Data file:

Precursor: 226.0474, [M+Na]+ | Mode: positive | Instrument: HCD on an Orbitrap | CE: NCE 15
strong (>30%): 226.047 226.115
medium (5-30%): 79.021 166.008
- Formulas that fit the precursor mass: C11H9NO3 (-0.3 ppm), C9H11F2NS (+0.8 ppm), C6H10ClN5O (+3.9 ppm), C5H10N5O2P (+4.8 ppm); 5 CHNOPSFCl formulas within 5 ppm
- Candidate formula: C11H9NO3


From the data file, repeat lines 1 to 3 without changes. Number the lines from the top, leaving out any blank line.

Precursor: 226.0474, [M+Na]+ | Mode: positive | Instrument: HCD on an Orbitrap | CE: NCE 15
strong (>30%): 226.047 226.115
medium (5-30%): 79.021 166.008